We need to tollgate our impulse to buy anything by asking ourselves if it sparks joy in our lives or not.
The more things we have, the more rooted, anchored or grounded we become to where we are.
When we are worried about our stuff lying somewhere we are unable to travel with ease and cannot be on the road spontaneously.
We are usually handcuffed to our busy schedule and have no time for the little joys of life, like having a stroll to the nearby coffee shop.
Creating space in our schedule, and stopping to smell the flowers or watch the sunset creates moments of serendipity in our lives that help us feel the magic of being alive.
Our thoughts, especially the creative kind, are blocked by physical clutter.
Mental clutter, the stuff that is bouncing in our minds, needs to be placed somewhere else, like in a notebook. A decluttered mind helps us with connecting ideas in innovative ways.
Let go of toxic people from your lives, creating space for life-giving, and loving people to enter.
Some people are toxic but still take up lots of space in our lives. These people suck our joy, drain our energy, waste our time and resources, and leave us feeling worse than before.
2020 has shown us how important it is to upgrade our skills, which can be done in the comfort of our homes.
Creating space inside our minds is crucial if we want to learn and grab new opportunities and challenges.
Creating space provides us with room to enjoy and savour our breaks, our moments of joy, allowing us to live and breathe in the present, not worrying about the next deadline.
We don’t enjoy our cup of coffee anymore, due to the weight of life upon us all the time. We always need to rush and finish up our fun, getting back to the grind.
“Only by working harmoniously in co-operation with other individuals or groups of individuals and thus creating value and benefit for them will one create sustainable achievement for oneself.”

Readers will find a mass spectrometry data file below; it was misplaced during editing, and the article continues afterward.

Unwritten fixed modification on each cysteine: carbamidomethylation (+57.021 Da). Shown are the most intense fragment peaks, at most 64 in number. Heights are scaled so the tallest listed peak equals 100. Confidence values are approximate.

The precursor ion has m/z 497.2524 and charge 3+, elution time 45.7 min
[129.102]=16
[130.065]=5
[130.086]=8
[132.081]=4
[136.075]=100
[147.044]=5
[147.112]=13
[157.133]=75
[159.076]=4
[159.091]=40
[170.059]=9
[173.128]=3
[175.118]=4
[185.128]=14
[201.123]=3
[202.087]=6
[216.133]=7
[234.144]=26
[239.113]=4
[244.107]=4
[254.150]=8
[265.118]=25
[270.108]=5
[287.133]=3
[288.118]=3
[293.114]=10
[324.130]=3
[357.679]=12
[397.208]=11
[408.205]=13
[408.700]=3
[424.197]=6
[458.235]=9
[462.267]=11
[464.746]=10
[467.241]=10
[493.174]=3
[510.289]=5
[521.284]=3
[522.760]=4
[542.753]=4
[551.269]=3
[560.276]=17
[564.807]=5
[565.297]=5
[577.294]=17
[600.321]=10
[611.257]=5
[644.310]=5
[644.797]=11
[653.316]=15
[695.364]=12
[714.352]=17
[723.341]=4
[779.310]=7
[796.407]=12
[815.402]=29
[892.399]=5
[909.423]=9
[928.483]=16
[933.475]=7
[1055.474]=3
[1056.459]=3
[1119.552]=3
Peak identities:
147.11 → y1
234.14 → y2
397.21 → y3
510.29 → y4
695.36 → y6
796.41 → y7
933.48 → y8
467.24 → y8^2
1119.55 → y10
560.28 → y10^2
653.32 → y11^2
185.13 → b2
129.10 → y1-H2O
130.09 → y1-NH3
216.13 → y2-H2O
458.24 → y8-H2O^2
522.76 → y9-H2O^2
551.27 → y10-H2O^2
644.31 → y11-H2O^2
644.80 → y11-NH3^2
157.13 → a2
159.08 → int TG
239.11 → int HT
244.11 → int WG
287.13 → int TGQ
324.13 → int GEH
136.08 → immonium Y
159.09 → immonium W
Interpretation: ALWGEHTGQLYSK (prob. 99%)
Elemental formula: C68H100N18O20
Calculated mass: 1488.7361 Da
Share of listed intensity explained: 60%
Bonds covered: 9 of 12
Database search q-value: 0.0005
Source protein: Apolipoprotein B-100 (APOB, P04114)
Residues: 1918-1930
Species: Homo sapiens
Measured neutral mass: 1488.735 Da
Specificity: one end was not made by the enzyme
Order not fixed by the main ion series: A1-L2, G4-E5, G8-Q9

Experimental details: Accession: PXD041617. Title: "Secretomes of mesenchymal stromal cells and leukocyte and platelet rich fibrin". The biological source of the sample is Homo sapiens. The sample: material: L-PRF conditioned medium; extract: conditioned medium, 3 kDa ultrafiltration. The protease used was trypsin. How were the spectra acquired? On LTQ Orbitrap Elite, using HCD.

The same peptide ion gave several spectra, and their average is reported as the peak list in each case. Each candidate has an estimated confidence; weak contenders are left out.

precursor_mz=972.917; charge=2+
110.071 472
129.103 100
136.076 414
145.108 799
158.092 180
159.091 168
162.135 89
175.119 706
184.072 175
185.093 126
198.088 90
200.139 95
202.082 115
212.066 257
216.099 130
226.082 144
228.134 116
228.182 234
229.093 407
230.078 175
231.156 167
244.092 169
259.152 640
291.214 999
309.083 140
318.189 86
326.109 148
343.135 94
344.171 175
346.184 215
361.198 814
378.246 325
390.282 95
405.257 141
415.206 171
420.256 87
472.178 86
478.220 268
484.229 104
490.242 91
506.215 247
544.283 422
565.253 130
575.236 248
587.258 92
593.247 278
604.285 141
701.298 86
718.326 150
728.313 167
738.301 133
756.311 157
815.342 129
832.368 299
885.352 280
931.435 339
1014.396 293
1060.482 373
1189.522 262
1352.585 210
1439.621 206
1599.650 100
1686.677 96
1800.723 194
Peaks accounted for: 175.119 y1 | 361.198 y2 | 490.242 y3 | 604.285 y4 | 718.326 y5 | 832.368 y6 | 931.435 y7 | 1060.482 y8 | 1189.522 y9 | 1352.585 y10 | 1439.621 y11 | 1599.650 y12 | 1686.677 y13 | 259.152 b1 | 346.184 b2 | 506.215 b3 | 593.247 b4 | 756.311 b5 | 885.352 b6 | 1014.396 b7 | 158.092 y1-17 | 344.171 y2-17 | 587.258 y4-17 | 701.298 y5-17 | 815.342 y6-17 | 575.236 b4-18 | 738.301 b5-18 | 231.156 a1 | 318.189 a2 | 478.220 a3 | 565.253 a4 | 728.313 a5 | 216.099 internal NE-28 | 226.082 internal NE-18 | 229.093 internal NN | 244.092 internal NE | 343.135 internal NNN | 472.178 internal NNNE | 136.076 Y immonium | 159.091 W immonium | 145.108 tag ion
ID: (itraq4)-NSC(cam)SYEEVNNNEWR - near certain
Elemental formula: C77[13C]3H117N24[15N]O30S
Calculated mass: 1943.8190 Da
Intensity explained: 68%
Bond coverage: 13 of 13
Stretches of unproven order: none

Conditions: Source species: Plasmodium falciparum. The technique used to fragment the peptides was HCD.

Dinosaurs first appeared between 247 and 240 million years ago. An extinction event wiped them out 65,5 million years ago, except for the avian dinosaurs.
Scientists think the extinction was likely because of an asteroid impact, chemicals from erupting volcanoes, climate change and other factors.
Fossils reveal that some of the more advanced dinosaurs had feathers or featherlike body covering.
Well-known dinosaurs like the Tyrannosaurus rex, Deinonychus and Velociraptor fall into this order. Saurischians are divided into two groups.
In 1842, palaeontologist Richard Owen coined the term dinosaur. The Greek deinos means "terrible," and sauros means "lizard" or "reptile."
Based on the structure of the hipbones, dinosaurs are classified into two orders:
Ornithischians include horned and frilled Triceratops, spiked Stegosaurus and armoured Ankylosaurus.
They often lived in herds and were prey to the larger species of dinosaurs.
In 2017, a study suggested that this hip-oriented classification was incorrect.
Theropods are likely related to the ornithischian dinosaurs. The theropods and Ornithischia form a newly identified group known as Ornithoscelida. If this is correct, it may explain why both theropods and Ornithischia have feathers, while other dinosaurs don't.